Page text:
Subourbon Mom

Laptops for T-Rex

thMy kids should be so proud of me. In my new-ish job, I’ve learned lots of things, including how to design a marketing trade show banner, conference call, video chat, and edit a website. I also recently learned that there is such a thing as office Karma.

As our company has prospered and our technology needs have grown, our computers have gotten progressively smaller – so small in fact, that I commented to my boss (because I clearly have no filter) that he looks like a court stenographer when he’s sitting there, hunched over his laptop. He has to squeeze his arms together so his hands can fit onto the tiny keyboard.

My observation was politely ignored.

Naturally, I was due for some Karma after that comment. In fact, I’m probably due for heaps and heaps of steaming, putrescent office karma thanks to my verbal diarrhea and 12-year-old sense of humor (apparently not everyone thinks poop jokes are funny ALL of the time).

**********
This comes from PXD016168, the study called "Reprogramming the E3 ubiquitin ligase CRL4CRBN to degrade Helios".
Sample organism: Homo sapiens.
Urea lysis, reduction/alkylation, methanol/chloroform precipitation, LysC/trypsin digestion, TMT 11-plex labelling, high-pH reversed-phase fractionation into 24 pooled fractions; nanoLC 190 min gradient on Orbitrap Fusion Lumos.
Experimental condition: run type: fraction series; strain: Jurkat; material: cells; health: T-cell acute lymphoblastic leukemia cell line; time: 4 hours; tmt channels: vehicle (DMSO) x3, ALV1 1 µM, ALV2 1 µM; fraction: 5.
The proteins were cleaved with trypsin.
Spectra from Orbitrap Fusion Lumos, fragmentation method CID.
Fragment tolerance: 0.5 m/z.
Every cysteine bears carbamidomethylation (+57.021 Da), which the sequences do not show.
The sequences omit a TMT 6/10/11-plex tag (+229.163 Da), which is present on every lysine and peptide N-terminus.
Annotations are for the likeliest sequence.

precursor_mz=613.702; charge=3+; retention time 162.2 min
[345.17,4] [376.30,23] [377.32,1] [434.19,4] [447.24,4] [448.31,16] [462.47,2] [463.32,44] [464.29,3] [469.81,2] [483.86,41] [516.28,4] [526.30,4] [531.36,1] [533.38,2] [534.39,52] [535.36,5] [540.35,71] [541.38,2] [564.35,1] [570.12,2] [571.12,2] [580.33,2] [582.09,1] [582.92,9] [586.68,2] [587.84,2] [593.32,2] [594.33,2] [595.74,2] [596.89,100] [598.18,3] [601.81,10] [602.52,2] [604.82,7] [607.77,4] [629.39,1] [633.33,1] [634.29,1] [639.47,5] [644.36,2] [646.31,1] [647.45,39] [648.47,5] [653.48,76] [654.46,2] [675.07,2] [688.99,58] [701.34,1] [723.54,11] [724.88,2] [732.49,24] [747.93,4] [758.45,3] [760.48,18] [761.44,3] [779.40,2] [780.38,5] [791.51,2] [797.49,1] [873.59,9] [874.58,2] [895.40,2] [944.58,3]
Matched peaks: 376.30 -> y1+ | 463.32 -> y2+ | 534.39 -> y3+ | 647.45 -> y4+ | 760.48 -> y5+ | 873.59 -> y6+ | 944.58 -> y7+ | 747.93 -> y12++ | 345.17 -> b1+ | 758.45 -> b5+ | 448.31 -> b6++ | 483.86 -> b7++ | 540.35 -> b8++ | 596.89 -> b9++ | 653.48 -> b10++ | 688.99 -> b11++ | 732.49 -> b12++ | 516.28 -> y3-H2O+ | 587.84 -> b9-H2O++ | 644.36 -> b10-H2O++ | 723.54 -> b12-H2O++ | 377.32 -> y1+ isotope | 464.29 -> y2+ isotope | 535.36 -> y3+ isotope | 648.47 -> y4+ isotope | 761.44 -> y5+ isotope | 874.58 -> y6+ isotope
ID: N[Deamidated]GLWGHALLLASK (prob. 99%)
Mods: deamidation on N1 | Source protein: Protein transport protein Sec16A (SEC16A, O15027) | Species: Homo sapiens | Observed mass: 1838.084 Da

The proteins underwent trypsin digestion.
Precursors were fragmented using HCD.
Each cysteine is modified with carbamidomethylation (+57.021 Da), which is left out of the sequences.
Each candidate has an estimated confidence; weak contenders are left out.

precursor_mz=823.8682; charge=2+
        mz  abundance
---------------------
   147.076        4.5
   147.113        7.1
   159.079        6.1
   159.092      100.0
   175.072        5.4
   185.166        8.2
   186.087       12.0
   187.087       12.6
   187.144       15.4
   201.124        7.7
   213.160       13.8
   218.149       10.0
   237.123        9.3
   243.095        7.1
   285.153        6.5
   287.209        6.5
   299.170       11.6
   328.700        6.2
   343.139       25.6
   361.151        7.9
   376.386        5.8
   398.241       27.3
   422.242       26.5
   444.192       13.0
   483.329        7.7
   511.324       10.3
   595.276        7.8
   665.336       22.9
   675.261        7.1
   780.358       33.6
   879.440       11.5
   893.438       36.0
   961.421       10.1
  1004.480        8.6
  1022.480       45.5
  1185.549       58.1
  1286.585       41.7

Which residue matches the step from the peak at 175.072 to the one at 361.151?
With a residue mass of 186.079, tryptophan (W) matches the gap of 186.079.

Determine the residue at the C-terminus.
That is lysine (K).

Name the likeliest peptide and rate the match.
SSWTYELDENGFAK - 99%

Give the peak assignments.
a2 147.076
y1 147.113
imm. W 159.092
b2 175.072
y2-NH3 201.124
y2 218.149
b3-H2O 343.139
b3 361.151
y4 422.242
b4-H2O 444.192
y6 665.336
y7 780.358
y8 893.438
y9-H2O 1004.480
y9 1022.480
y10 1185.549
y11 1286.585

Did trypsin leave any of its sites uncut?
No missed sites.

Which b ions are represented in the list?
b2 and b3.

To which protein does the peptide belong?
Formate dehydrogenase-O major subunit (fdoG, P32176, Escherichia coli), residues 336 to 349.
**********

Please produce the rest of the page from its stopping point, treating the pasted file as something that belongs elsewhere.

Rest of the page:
So my old computer finally started to die on me, first by thinking for really long periods of time about how to find a website (for the record it was actually work-related, and had nothing to do with the “Listen Linda” YouTube video). My boss was kind enough to approve the new Surface Pro laptop for me, too.

Don’t get me wrong – the Surface Pro is really cool, and has a lot going for it, especially after I lugged my old laptop around a tech conference for 4 days. This thing is like carrying a tiny, literary magazine around – it’s small but self-important.  And I’m well aware of how cool it is that my work was deemed worthy enough to get one – so thank you, Workplace. But of course I can’t just let it go at that.

The Surface Pro, which is slightly larger than the iPhone 6 Plus (a.k.a. the “ear pad”), is incredibly portable and weighs as much as a People Magazine.

And it was clearly made by and for pubescent boys. Here’s why:

  • You can make the font/text bigger on the screen, but only in a distorted way, and certainly not big enough to compensate for my CVS 2.0 reading glasses. No one over the age of 40 can see what they’re doing.
  • It will fit in my purse (not that I would EVER be so careless as to do that, Office/Security Manager) – not a great place since my purse houses pharmaceuticals, lotions and liquid soap. But it’s tempting.